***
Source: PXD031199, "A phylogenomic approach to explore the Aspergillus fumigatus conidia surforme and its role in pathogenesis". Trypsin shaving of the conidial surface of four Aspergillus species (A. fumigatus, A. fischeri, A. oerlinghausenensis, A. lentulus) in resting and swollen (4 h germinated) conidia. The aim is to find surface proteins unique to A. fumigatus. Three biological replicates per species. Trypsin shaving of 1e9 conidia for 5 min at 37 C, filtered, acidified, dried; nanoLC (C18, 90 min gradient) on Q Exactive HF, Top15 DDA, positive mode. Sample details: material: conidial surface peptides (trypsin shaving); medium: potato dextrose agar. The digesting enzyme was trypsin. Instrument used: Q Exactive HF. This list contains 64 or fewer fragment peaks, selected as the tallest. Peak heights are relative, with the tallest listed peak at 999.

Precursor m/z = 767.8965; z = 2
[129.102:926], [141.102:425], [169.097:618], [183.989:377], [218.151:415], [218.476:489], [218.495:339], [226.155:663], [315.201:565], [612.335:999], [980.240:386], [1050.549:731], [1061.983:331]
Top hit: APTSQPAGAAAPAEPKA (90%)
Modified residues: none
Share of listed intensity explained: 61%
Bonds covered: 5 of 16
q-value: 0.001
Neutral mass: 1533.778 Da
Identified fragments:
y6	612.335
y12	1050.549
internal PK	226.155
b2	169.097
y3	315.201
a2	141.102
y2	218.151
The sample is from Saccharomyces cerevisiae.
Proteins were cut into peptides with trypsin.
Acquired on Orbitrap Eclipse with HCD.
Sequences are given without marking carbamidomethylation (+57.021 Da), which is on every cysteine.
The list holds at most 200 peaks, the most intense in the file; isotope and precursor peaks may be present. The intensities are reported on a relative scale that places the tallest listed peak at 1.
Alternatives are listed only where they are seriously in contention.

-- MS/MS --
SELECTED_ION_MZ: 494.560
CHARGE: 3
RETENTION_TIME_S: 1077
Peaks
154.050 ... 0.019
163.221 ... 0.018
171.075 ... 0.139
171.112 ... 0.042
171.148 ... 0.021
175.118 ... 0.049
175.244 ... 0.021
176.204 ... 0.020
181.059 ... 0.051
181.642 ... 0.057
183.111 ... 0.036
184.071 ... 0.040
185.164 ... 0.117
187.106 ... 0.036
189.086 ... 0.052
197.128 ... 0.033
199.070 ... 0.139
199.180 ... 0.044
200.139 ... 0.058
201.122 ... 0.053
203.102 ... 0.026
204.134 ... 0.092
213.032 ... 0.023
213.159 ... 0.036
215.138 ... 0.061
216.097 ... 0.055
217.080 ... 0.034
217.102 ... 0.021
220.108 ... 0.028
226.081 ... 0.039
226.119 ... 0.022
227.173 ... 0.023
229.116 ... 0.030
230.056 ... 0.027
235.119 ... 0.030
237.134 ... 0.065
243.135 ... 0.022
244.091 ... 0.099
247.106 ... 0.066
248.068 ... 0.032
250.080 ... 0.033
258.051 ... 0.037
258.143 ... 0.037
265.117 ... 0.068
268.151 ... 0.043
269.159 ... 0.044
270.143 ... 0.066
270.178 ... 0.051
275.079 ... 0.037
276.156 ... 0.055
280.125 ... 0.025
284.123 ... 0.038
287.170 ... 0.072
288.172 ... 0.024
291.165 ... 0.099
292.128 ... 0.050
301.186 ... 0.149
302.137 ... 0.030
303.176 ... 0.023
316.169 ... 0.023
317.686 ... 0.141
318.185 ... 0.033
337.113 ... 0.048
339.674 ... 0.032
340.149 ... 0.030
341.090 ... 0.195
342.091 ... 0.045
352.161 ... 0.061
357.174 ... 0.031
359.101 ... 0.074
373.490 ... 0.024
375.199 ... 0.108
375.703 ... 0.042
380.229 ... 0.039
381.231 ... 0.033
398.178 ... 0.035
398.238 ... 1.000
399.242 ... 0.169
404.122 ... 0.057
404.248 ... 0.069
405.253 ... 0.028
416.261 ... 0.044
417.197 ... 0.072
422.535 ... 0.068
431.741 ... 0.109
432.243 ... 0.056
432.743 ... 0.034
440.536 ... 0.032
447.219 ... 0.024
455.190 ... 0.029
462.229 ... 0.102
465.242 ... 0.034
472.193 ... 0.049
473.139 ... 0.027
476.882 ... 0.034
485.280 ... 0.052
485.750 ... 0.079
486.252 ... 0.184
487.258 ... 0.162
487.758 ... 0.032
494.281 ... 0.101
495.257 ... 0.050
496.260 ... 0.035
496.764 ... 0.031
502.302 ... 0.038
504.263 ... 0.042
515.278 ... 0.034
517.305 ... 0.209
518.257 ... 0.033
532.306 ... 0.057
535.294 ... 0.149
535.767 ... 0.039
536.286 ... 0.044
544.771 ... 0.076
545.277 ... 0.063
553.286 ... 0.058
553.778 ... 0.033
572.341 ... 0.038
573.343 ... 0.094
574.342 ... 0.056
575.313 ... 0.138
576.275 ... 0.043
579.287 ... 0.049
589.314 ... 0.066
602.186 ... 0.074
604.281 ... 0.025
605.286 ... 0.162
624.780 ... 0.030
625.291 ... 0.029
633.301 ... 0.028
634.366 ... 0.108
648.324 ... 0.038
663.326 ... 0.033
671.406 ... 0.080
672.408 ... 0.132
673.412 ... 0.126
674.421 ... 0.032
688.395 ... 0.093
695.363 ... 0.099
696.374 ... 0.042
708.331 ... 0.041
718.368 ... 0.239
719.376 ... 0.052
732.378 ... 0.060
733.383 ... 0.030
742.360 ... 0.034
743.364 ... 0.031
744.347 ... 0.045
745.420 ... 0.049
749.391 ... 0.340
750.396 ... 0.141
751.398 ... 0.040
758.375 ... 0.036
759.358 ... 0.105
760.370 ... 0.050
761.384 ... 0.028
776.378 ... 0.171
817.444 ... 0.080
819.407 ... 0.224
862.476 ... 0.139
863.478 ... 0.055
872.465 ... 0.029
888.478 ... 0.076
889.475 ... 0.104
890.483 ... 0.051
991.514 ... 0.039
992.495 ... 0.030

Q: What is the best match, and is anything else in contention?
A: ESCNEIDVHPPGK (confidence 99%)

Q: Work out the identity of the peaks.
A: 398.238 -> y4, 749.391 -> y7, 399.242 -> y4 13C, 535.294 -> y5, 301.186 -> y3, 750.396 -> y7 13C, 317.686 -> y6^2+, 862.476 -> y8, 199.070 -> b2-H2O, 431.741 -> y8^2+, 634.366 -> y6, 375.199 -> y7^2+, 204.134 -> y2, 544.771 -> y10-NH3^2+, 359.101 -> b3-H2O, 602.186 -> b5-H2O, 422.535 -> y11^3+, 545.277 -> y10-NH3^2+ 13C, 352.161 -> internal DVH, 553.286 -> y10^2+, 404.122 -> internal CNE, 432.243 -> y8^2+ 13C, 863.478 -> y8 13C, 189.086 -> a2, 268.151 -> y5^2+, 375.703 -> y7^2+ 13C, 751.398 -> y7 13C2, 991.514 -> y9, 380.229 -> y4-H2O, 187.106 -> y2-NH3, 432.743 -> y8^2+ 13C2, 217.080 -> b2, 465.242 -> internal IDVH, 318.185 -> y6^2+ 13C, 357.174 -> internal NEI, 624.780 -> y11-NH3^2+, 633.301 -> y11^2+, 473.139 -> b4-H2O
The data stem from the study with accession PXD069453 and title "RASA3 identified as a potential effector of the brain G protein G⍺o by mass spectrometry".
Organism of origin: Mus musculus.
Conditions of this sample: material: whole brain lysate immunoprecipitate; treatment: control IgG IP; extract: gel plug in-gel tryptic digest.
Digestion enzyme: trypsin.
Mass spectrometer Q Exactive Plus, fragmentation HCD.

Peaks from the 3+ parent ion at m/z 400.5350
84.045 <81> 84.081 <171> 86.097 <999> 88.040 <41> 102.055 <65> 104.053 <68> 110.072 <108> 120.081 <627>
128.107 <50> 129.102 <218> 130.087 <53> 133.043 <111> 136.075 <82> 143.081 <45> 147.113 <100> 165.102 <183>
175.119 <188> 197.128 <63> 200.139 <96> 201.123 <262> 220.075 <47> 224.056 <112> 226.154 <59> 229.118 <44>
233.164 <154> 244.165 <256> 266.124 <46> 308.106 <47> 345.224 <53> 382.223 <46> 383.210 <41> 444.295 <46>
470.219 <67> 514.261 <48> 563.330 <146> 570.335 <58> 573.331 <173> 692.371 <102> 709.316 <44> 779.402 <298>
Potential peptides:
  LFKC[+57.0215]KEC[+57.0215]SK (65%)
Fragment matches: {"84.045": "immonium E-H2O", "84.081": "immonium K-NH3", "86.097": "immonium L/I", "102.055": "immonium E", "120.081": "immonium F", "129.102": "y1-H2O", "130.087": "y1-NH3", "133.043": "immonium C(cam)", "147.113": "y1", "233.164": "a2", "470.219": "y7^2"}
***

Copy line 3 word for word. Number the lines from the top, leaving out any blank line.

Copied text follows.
[129.102:926], [141.102:425], [169.097:618], [183.989:377], [218.151:415], [218.476:489], [218.495:339], [226.155:663], [315.201:565], [612.335:999], [980.240:386], [1050.549:731], [1061.983:331]